RadioBDC Logo
| Listen Live
< Back to front page Text size +

When you need a drop-dead chocolate cake

Posted by Sheryl Julian  September 20, 2010 05:00 PM

E-mail this article

Invalid E-mail address
Invalid E-mail address

Sending your article


This is a handsome and delicious chocolate cake that Holly Safford of The Catered Affair gave me when I was editing "The New Boston Globe Cookbook" last year. I made it several times when she sent me the recipe, and then moved on to other desserts.

I made it over the weekend to bring to a dinner and I fell in love with the cake all over again. It's surprisingly light because you beat the whites separately and fold them into the batter. When the cake is cooled, you spoon a delectable chocolate-espresso glaze over the cake, which seeps in just a little.

Holly calls the cake "Aunt Selma's Chocolate Cake," but no one remembers whose aunt Selma is. When Holly got the recipe, it was signed Helen Daly.

Aunt Selma's Chocolate Cake with Espresso Glaze

Makes 1 large cake


Butter and flour (for the pan)

1 cup cool black coffee

6 ounces semisweet chocolate, chopped

2 cups flour

1 tablespoon baking powder

1 teaspoon salt

1 cup (2 sticks) unsalted butter, at room temperature

2 cups sugar

4 eggs, separated

1 teaspoon vanilla extract

1. Set the oven at 350 degrees. Butter a 10-inch Bundt pan. Dust the pan with flour, tapping out the excess.

2. In a saucepan over low heat, combine the coffee and chocolate. Cook, stirring, until they melt; do not boil.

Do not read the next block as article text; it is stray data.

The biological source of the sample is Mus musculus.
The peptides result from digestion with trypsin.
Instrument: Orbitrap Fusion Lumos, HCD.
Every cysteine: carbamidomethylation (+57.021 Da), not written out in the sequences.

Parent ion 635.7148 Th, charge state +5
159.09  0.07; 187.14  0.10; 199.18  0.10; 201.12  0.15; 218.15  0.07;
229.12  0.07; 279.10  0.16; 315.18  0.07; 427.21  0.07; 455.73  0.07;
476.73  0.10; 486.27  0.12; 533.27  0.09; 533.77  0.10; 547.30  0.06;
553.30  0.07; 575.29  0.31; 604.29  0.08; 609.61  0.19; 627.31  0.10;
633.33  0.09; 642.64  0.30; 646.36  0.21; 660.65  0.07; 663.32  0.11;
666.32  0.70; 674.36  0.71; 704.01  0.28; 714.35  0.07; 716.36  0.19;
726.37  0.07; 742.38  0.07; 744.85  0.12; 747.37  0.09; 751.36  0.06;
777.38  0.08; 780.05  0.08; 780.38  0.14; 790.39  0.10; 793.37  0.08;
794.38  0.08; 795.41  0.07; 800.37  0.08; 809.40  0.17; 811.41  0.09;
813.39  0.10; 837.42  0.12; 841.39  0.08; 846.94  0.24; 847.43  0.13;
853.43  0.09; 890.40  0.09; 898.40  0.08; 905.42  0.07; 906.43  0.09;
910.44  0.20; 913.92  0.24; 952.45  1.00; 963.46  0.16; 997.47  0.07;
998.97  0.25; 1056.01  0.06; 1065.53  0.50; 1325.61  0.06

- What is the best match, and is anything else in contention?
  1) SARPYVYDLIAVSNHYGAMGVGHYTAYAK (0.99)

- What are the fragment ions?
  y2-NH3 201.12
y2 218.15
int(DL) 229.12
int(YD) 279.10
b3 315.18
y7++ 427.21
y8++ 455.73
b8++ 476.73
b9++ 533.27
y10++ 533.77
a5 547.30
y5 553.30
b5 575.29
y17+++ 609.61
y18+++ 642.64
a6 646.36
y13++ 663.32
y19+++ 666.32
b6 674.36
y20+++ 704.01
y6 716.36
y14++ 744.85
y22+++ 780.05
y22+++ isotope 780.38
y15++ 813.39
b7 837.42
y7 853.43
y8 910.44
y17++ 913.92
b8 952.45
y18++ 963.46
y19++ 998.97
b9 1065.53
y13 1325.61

3. In a bowl, whisk the flour, baking powder, and salt to blend them.

4. In an electric mixer, cream the butter and sugar until well combined. Add the yolks, one at a time, beating after each addition.

5. Stir in the chocolate and vanilla. Scrape down the sides of the bowl. With the mixer set on its lowest speed, blend in the flour. Scrape the batter up from the bottom to make sure it is well blended.

6. In an electric mixer or with a rotary beater, beat the whites until they hold stiff peaks. Stir a large spoonful of whites into the chocolate batter. Fold in the remaining whites as lightly as possible until no white patches show.

7. Pour the batter into the pan and smooth the top. Bake the cake for 45 minutes or until the top is firm and the cake pulls away slightly from the sides of the pan. Cool the cake in the pan for 30 minutes.

8. Turn the cake out onto a rack set on a rimmed baking sheet. Leave to cool completely.


1/3 cup heavy cream

1 tablespoon instant espresso powder

2 ounces semisweet chocolate, chopped

1. In a saucepan, heat the cream and espresso. Add the chocolate and cook, stirring, until smooth; do not boil.

2. Cool the glaze for 15 minutes, stirring occasionally.

3. Spoon the glaze over the cake. Set aside for 30 minutes to set. Use two wide metal spatulas to transfer the cake to a serving platter. Adapted from Helen Daly. Reprinted from "The New Boston Globe Cookbook"

About Dishing

What's cooking in the world of food.


Sheryl Julian, the Globe's Food Editor, writes regularly for the Food section.

Devra First is the Globe's food reporter and restaurant critic. Her reviews appear weekly in the Food section.

Ellen Bhang reviews Cheap Eats restaurants for the Globe and writes about wine.

The Recipe Box Project:

If you want to contribute a recipe to The Recipe Box Project, please write it below. Also tell us where you got it (package box, cookbook, mom, friend -- include the name). We're looking for the kinds of dishes that people grew up on, that were served at family suppers, that tell a story, that are typically New England, or that you brought with you from a far away place to New England. We will print one of the recipes in the Food section once a month. To ask any questions, write to Debra Samuels, who is overseeing this project, at To discuss your recipes, click here.